Almost everybody wishes to lose weight at some time or another, whether it be for the holidays or a special occasion, but what is the best and easiest way to do it?

A quick internet search shows a variety of methods from joining a slimming club, dieting or going to the gym.  All of these methods take time and dedication in order to achieve the desired results, and here lies the rub.

In a world of fast foods, fast cars and, on the whole, a faster way of living why shouldn’t we have fast weight loss too? Internet sites promise, in some cases, that you can lose on average 21lbs per month using diet pills – but which ones to use – there are so many it doesn’t matter right?  After all they have been tested and are safe to use – wrong!

As highlighted in a recent episode of BBC’s Casualty, a lady in a care home was freely dispensing diet pills to her friends as part of a beauty regime. She was under the impression that they were from a ‘good’ company and ‘guaranteed’ to be safe.  It became apparent that the pills contained Sibutramine, which was suspended from the UK market in 2010, amid fears it increases the risk of heart attacks and strokes and was, as it turns out, a counterfeit medicine.

If you think this can only happen in TV land to unsuspecting little old ladies then think again!  Even musical icons can allegedly become a casualty of the counterfeit pill problem sweeping the global market.

The autopsy report, for a particular musical icon, allegedly concluded that he died from a lethal dose of a powerful opioid called fentanyl which is a drug that can be up to 100 times more powerful than morphine.  From investigations carried out it is believed that the pop icon didn’t know what he was taking as the container was marked with a label that’s found on a generic painkiller that contains acetaminophen and hydrocodone — the ingredients of many commonly prescribed painkillers, including Vicodin.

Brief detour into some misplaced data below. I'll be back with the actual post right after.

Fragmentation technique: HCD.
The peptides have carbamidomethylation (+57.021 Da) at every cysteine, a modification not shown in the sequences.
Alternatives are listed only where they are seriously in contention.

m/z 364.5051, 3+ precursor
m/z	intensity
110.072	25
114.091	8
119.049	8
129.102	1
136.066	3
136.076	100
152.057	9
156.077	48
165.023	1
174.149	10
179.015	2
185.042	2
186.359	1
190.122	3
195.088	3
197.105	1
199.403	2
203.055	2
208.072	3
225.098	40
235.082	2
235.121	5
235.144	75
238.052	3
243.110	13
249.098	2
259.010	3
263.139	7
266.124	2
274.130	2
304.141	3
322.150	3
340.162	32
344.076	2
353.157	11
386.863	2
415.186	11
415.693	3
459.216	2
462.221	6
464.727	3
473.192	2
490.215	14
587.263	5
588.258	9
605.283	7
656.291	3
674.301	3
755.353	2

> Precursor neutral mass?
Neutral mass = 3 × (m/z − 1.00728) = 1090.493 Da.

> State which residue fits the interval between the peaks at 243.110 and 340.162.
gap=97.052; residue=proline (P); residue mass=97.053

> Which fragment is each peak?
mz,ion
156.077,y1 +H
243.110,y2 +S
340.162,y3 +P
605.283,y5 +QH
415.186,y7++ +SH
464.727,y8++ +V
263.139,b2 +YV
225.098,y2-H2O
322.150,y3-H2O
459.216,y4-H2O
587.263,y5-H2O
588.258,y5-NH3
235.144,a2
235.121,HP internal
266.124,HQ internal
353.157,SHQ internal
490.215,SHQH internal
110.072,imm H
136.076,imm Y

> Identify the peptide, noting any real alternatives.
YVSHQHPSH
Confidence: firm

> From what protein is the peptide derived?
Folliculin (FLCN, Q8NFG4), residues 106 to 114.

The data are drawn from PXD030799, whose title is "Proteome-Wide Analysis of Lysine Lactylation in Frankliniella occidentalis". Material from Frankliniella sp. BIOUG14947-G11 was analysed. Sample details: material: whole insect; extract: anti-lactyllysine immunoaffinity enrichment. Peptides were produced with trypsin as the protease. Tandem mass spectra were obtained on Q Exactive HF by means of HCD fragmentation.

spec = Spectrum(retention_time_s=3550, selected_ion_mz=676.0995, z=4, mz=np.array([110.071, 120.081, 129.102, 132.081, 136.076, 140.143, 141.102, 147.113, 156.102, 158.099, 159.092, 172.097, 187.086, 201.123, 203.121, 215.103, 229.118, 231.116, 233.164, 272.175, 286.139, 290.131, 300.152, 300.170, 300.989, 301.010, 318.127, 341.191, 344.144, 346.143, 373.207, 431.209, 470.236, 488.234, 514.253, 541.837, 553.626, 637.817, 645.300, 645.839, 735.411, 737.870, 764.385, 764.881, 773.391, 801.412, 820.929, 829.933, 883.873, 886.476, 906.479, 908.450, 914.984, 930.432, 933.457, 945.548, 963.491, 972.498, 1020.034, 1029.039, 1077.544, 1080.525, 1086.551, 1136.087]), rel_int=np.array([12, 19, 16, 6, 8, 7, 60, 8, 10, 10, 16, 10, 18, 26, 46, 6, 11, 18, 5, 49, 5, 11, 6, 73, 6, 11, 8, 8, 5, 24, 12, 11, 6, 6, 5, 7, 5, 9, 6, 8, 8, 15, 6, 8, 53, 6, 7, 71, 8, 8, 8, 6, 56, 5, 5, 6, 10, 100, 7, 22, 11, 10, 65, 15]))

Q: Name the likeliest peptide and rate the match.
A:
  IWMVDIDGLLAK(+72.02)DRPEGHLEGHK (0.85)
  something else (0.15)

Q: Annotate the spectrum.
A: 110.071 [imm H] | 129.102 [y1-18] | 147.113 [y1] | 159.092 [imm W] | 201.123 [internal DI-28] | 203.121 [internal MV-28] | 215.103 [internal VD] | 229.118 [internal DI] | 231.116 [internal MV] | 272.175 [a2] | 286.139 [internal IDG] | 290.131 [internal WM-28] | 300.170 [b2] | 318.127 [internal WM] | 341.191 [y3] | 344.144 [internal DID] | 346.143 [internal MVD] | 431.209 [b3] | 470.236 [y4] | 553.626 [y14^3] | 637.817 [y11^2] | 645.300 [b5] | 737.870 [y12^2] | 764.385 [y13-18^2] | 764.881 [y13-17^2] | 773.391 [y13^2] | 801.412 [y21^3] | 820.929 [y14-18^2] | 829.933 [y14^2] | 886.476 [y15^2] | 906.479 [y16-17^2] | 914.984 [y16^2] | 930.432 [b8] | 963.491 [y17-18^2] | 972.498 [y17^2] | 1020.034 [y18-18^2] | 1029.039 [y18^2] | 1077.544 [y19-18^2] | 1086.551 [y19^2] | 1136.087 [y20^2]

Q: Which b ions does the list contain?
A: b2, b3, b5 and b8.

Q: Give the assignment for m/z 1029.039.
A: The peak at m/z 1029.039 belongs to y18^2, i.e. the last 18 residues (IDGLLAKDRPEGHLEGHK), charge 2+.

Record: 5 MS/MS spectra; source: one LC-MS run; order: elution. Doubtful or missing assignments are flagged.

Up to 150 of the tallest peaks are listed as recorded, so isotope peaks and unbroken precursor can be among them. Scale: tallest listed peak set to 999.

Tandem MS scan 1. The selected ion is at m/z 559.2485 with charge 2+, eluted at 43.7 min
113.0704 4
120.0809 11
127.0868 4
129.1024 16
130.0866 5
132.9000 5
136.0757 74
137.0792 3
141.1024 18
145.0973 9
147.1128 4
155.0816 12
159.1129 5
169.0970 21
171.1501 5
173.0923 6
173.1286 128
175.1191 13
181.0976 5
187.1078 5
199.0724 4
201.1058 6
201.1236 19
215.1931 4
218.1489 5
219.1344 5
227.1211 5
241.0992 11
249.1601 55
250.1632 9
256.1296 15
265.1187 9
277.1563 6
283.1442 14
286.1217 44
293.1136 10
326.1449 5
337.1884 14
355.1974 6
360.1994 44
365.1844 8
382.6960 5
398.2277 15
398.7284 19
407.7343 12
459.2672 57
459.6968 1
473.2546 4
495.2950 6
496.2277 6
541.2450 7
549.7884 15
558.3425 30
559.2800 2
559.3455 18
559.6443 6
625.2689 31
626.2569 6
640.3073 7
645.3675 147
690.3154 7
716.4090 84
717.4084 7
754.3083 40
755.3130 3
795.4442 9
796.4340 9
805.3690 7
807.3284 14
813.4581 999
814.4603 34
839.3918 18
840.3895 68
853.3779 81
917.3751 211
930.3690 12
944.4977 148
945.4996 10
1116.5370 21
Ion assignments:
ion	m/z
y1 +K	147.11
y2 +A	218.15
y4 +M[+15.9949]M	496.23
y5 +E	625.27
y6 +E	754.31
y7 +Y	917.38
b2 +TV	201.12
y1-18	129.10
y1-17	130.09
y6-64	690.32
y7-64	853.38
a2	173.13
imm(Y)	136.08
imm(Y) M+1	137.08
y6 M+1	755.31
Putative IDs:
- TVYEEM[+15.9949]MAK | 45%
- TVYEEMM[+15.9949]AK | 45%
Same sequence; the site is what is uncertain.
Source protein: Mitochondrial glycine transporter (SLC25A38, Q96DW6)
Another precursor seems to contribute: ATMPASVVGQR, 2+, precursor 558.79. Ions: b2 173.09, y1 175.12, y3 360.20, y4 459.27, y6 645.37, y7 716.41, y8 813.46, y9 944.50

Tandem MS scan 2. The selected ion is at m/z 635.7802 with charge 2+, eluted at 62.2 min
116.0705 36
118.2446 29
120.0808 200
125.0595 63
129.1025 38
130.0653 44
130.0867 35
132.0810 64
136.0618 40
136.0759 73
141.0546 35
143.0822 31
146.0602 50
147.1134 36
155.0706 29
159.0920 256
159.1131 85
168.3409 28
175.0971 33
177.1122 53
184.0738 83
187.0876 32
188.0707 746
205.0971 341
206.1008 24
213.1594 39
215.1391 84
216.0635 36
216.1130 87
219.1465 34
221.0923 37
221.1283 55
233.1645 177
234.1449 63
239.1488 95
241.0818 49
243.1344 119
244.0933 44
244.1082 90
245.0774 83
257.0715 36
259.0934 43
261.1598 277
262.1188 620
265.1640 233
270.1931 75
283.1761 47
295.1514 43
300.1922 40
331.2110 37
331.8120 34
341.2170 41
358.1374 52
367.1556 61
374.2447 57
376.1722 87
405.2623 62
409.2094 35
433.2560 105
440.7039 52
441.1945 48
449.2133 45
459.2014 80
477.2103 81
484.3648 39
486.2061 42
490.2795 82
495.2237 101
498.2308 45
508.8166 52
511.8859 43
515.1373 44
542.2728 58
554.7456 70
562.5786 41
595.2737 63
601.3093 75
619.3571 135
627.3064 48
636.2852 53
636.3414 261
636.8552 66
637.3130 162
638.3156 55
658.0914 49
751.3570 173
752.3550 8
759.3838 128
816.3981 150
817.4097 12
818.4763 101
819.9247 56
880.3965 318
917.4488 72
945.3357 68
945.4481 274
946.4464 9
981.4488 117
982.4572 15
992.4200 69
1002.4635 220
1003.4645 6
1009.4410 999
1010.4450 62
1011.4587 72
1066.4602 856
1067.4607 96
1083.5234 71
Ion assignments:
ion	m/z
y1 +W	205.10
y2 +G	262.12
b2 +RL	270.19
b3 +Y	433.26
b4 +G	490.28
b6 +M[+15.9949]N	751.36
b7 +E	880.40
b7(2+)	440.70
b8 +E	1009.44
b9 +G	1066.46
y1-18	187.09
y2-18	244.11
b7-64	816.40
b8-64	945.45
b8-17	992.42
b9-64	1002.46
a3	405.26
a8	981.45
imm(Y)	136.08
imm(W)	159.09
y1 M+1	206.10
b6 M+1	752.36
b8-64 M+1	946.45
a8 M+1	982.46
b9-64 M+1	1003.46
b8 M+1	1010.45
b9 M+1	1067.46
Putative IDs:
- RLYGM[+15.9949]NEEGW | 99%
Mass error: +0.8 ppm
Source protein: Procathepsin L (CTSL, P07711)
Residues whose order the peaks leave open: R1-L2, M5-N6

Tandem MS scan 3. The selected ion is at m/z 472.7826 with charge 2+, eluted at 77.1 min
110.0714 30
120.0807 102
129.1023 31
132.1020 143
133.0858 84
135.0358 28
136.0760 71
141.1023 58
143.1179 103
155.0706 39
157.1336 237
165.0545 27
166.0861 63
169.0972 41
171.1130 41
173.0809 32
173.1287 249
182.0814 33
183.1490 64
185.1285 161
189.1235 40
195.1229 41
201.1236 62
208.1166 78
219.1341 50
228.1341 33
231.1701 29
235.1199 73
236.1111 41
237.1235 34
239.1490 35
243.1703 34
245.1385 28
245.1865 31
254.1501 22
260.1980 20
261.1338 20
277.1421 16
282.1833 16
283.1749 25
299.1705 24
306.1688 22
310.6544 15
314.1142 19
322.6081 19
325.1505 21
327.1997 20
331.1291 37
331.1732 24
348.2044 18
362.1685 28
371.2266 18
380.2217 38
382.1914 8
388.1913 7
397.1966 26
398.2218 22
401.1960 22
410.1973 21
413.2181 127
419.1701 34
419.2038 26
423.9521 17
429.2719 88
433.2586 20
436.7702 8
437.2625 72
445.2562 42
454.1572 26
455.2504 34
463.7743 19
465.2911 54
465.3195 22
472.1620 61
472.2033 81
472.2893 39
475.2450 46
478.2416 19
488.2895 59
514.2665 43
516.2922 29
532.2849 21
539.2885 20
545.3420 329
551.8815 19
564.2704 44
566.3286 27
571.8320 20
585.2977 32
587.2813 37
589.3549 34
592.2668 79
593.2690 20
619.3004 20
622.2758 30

Counterfeiters rely on the fact that people want a cheap easy fix and don’t want to involve their GP for fear of embarrassment. They set up a fake website offering us this magic elixir at heavily discounted prices.

In order to stay safe and ensure that the medicine we wish to purchase is genuine it is imperative that we follow a few simple steps:

  • Check that the online pharmacy is genuine. Does it display this logo link?  The EU common logo must be displayed on every web page that offers to sell human medicines to the public.

  • Check the ingredients of products that claim to be ‘herbal’ or ‘all-natural’ they can actually contain chemical ingredients. Many contain Sibutramine – a medicine which was withdrawn from sale due to serious side effects including strokes and heart attacks, as mentioned above.
  • Are the prices ‘’too good to be true’’? If so – they probably are.

 

If, after doing these checks, you should come across what you suspect to be a ‘fake’ website – report it  via the MHRA website Medicines and Healthcare products Regulatory Agency.  The MHRA, the UK licencing body for medicines and medical devices, are currently running a fake meds campaign to combat the illegal trade in fake medicines.

Think! Is saving money by buying counterfeit diet pills, as dramatized in the programme Casualty, worth the cost of losing a life?